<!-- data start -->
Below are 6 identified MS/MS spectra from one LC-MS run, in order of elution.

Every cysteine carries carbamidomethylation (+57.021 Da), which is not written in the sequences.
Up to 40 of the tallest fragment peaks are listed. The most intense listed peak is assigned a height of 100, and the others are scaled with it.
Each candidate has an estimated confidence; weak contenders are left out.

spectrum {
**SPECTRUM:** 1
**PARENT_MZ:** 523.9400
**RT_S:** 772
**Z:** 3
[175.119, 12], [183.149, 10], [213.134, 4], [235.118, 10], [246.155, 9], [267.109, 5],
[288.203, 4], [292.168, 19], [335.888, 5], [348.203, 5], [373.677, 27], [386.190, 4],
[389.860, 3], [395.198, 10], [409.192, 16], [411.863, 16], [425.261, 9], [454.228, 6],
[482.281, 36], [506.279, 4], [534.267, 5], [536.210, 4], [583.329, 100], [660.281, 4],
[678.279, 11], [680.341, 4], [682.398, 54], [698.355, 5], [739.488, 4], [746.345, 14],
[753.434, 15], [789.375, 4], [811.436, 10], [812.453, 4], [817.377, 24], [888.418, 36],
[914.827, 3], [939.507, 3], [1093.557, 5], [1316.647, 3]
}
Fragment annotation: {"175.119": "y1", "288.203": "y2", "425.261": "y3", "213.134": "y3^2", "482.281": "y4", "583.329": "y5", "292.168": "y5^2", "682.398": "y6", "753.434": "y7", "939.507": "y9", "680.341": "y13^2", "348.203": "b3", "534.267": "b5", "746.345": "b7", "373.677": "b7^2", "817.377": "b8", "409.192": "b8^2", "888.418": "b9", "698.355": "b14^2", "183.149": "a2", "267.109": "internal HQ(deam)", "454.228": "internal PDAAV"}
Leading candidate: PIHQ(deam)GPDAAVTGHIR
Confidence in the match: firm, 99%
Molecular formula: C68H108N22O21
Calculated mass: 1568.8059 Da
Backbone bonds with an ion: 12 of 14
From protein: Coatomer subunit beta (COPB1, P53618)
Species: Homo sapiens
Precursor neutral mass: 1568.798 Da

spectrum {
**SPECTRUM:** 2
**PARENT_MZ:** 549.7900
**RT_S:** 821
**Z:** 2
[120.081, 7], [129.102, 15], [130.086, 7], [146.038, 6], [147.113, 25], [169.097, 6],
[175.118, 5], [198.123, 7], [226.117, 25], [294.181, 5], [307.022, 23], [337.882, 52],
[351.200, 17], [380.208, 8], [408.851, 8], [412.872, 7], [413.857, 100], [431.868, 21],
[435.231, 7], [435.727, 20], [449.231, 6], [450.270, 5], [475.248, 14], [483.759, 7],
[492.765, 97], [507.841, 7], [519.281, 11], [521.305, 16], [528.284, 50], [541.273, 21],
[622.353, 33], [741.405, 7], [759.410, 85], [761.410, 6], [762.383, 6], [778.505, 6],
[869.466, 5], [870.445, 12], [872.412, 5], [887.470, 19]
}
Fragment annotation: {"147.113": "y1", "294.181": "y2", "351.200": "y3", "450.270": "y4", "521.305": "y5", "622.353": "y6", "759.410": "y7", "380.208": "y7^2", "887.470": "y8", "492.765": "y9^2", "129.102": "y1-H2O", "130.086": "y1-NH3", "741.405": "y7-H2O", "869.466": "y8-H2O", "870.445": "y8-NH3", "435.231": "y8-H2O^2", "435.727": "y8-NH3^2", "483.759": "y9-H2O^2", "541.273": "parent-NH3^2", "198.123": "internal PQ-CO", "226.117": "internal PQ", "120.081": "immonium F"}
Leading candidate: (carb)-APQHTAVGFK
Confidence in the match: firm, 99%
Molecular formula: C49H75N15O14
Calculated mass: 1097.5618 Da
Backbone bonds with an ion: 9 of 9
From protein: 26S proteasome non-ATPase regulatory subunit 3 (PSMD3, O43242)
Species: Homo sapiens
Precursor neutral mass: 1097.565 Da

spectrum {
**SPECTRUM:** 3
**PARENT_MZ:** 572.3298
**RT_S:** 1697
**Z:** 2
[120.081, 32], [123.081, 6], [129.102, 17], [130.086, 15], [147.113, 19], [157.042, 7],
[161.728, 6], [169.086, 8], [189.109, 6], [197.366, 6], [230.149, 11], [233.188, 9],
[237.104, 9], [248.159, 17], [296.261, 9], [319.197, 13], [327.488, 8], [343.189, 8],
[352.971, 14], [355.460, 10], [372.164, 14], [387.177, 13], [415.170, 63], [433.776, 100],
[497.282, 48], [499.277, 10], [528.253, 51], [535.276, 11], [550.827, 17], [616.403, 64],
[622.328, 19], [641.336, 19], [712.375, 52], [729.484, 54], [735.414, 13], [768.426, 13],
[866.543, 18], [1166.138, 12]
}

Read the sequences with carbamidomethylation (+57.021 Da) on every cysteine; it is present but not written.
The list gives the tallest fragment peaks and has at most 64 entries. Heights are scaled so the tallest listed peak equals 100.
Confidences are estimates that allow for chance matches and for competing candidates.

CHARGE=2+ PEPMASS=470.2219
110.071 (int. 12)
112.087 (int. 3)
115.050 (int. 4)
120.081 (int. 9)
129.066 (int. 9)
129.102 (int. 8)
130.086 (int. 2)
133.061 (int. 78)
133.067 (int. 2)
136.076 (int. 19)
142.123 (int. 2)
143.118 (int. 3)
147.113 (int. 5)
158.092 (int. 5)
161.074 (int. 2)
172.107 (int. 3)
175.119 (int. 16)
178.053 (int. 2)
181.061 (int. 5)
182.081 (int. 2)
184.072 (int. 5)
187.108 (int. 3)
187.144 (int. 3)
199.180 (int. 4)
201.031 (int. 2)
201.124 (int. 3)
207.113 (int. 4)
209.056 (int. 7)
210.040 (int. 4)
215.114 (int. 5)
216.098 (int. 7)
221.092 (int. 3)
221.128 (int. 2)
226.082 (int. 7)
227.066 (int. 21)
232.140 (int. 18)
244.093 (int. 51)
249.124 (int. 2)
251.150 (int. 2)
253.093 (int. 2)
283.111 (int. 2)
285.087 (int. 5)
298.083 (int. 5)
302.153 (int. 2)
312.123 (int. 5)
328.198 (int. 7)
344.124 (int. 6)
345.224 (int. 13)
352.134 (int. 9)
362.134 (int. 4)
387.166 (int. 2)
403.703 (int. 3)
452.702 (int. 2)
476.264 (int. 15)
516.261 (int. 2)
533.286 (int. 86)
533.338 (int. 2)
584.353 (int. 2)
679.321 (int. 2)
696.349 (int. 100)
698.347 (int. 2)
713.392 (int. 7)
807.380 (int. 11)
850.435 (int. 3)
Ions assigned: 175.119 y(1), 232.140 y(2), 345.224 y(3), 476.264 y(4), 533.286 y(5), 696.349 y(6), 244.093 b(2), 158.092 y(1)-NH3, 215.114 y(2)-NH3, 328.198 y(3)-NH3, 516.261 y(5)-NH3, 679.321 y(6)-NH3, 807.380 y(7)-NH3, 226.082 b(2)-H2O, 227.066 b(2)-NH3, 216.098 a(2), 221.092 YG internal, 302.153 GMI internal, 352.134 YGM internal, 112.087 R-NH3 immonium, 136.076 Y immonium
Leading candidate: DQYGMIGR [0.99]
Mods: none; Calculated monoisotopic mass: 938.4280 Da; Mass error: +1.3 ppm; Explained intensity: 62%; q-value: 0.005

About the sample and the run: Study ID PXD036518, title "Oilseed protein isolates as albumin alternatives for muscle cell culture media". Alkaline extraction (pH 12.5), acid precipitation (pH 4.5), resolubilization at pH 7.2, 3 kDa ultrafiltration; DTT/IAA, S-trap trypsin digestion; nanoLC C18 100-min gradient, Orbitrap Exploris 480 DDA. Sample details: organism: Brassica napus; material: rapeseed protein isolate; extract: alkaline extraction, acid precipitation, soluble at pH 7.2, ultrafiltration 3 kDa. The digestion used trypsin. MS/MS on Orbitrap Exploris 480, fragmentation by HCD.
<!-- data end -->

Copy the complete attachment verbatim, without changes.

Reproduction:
Below are 6 identified MS/MS spectra from one LC-MS run, in order of elution.

Every cysteine carries carbamidomethylation (+57.021 Da), which is not written in the sequences.
Up to 40 of the tallest fragment peaks are listed. The most intense listed peak is assigned a height of 100, and the others are scaled with it.
Each candidate has an estimated confidence; weak contenders are left out.

spectrum {
**SPECTRUM:** 1
**PARENT_MZ:** 523.9400
**RT_S:** 772
**Z:** 3
[175.119, 12], [183.149, 10], [213.134, 4], [235.118, 10], [246.155, 9], [267.109, 5],
[288.203, 4], [292.168, 19], [335.888, 5], [348.203, 5], [373.677, 27], [386.190, 4],
[389.860, 3], [395.198, 10], [409.192, 16], [411.863, 16], [425.261, 9], [454.228, 6],
[482.281, 36], [506.279, 4], [534.267, 5], [536.210, 4], [583.329, 100], [660.281, 4],
[678.279, 11], [680.341, 4], [682.398, 54], [698.355, 5], [739.488, 4], [746.345, 14],
[753.434, 15], [789.375, 4], [811.436, 10], [812.453, 4], [817.377, 24], [888.418, 36],
[914.827, 3], [939.507, 3], [1093.557, 5], [1316.647, 3]
}
Fragment annotation: {"175.119": "y1", "288.203": "y2", "425.261": "y3", "213.134": "y3^2", "482.281": "y4", "583.329": "y5", "292.168": "y5^2", "682.398": "y6", "753.434": "y7", "939.507": "y9", "680.341": "y13^2", "348.203": "b3", "534.267": "b5", "746.345": "b7", "373.677": "b7^2", "817.377": "b8", "409.192": "b8^2", "888.418": "b9", "698.355": "b14^2", "183.149": "a2", "267.109": "internal HQ(deam)", "454.228": "internal PDAAV"}
Leading candidate: PIHQ(deam)GPDAAVTGHIR
Confidence in the match: firm, 99%
Molecular formula: C68H108N22O21
Calculated mass: 1568.8059 Da
Backbone bonds with an ion: 12 of 14
From protein: Coatomer subunit beta (COPB1, P53618)
Species: Homo sapiens
Precursor neutral mass: 1568.798 Da

spectrum {
**SPECTRUM:** 2
**PARENT_MZ:** 549.7900
**RT_S:** 821
**Z:** 2
[120.081, 7], [129.102, 15], [130.086, 7], [146.038, 6], [147.113, 25], [169.097, 6],
[175.118, 5], [198.123, 7], [226.117, 25], [294.181, 5], [307.022, 23], [337.882, 52],
[351.200, 17], [380.208, 8], [408.851, 8], [412.872, 7], [413.857, 100], [431.868, 21],
[435.231, 7], [435.727, 20], [449.231, 6], [450.270, 5], [475.248, 14], [483.759, 7],
[492.765, 97], [507.841, 7], [519.281, 11], [521.305, 16], [528.284, 50], [541.273, 21],
[622.353, 33], [741.405, 7], [759.410, 85], [761.410, 6], [762.383, 6], [778.505, 6],
[869.466, 5], [870.445, 12], [872.412, 5], [887.470, 19]
}
Fragment annotation: {"147.113": "y1", "294.181": "y2", "351.200": "y3", "450.270": "y4", "521.305": "y5", "622.353": "y6", "759.410": "y7", "380.208": "y7^2", "887.470": "y8", "492.765": "y9^2", "129.102": "y1-H2O", "130.086": "y1-NH3", "741.405": "y7-H2O", "869.466": "y8-H2O", "870.445": "y8-NH3", "435.231": "y8-H2O^2", "435.727": "y8-NH3^2", "483.759": "y9-H2O^2", "541.273": "parent-NH3^2", "198.123": "internal PQ-CO", "226.117": "internal PQ", "120.081": "immonium F"}
Leading candidate: (carb)-APQHTAVGFK
Confidence in the match: firm, 99%
Molecular formula: C49H75N15O14
Calculated mass: 1097.5618 Da
Backbone bonds with an ion: 9 of 9
From protein: 26S proteasome non-ATPase regulatory subunit 3 (PSMD3, O43242)
Species: Homo sapiens
Precursor neutral mass: 1097.565 Da

spectrum {
**SPECTRUM:** 3
**PARENT_MZ:** 572.3298
**RT_S:** 1697
**Z:** 2
[120.081, 32], [123.081, 6], [129.102, 17], [130.086, 15], [147.113, 19], [157.042, 7],
[161.728, 6], [169.086, 8], [189.109, 6], [197.366, 6], [230.149, 11], [233.188, 9],
[237.104, 9], [248.159, 17], [296.261, 9], [319.197, 13], [327.488, 8], [343.189, 8],
[352.971, 14], [355.460, 10], [372.164, 14], [387.177, 13], [415.170, 63], [433.776, 100],
[497.282, 48], [499.277, 10], [528.253, 51], [535.276, 11], [550.827, 17], [616.403, 64],
[622.328, 19], [641.336, 19], [712.375, 52], [729.484, 54], [735.414, 13], [768.426, 13],
[866.543, 18], [1166.138, 12]
}

Read the sequences with carbamidomethylation (+57.021 Da) on every cysteine; it is present but not written.
The list gives the tallest fragment peaks and has at most 64 entries. Heights are scaled so the tallest listed peak equals 100.
Confidences are estimates that allow for chance matches and for competing candidates.

CHARGE=2+ PEPMASS=470.2219
110.071 (int. 12)
112.087 (int. 3)
115.050 (int. 4)
120.081 (int. 9)
129.066 (int. 9)
129.102 (int. 8)
130.086 (int. 2)
133.061 (int. 78)
133.067 (int. 2)
136.076 (int. 19)
142.123 (int. 2)
143.118 (int. 3)
147.113 (int. 5)
158.092 (int. 5)
161.074 (int. 2)
172.107 (int. 3)
175.119 (int. 16)
178.053 (int. 2)
181.061 (int. 5)
182.081 (int. 2)
184.072 (int. 5)
187.108 (int. 3)
187.144 (int. 3)
199.180 (int. 4)
201.031 (int. 2)
201.124 (int. 3)
207.113 (int. 4)
209.056 (int. 7)
210.040 (int. 4)
215.114 (int. 5)
216.098 (int. 7)
221.092 (int. 3)
221.128 (int. 2)
226.082 (int. 7)
227.066 (int. 21)
232.140 (int. 18)
244.093 (int. 51)
249.124 (int. 2)
251.150 (int. 2)
253.093 (int. 2)
283.111 (int. 2)
285.087 (int. 5)
298.083 (int. 5)
302.153 (int. 2)
312.123 (int. 5)
328.198 (int. 7)
344.124 (int. 6)
345.224 (int. 13)
352.134 (int. 9)
362.134 (int. 4)
387.166 (int. 2)
403.703 (int. 3)
452.702 (int. 2)
476.264 (int. 15)
516.261 (int. 2)
533.286 (int. 86)
533.338 (int. 2)
584.353 (int. 2)
679.321 (int. 2)
696.349 (int. 100)
698.347 (int. 2)
713.392 (int. 7)
807.380 (int. 11)
850.435 (int. 3)
Ions assigned: 175.119 y(1), 232.140 y(2), 345.224 y(3), 476.264 y(4), 533.286 y(5), 696.349 y(6), 244.093 b(2), 158.092 y(1)-NH3, 215.114 y(2)-NH3, 328.198 y(3)-NH3, 516.261 y(5)-NH3, 679.321 y(6)-NH3, 807.380 y(7)-NH3, 226.082 b(2)-H2O, 227.066 b(2)-NH3, 216.098 a(2), 221.092 YG internal, 302.153 GMI internal, 352.134 YGM internal, 112.087 R-NH3 immonium, 136.076 Y immonium
Leading candidate: DQYGMIGR [0.99]
Mods: none; Calculated monoisotopic mass: 938.4280 Da; Mass error: +1.3 ppm; Explained intensity: 62%; q-value: 0.005

About the sample and the run: Study ID PXD036518, title "Oilseed protein isolates as albumin alternatives for muscle cell culture media". Alkaline extraction (pH 12.5), acid precipitation (pH 4.5), resolubilization at pH 7.2, 3 kDa ultrafiltration; DTT/IAA, S-trap trypsin digestion; nanoLC C18 100-min gradient, Orbitrap Exploris 480 DDA. Sample details: organism: Brassica napus; material: rapeseed protein isolate; extract: alkaline extraction, acid precipitation, soluble at pH 7.2, ultrafiltration 3 kDa. The digestion used trypsin. MS/MS on Orbitrap Exploris 480, fragmentation by HCD.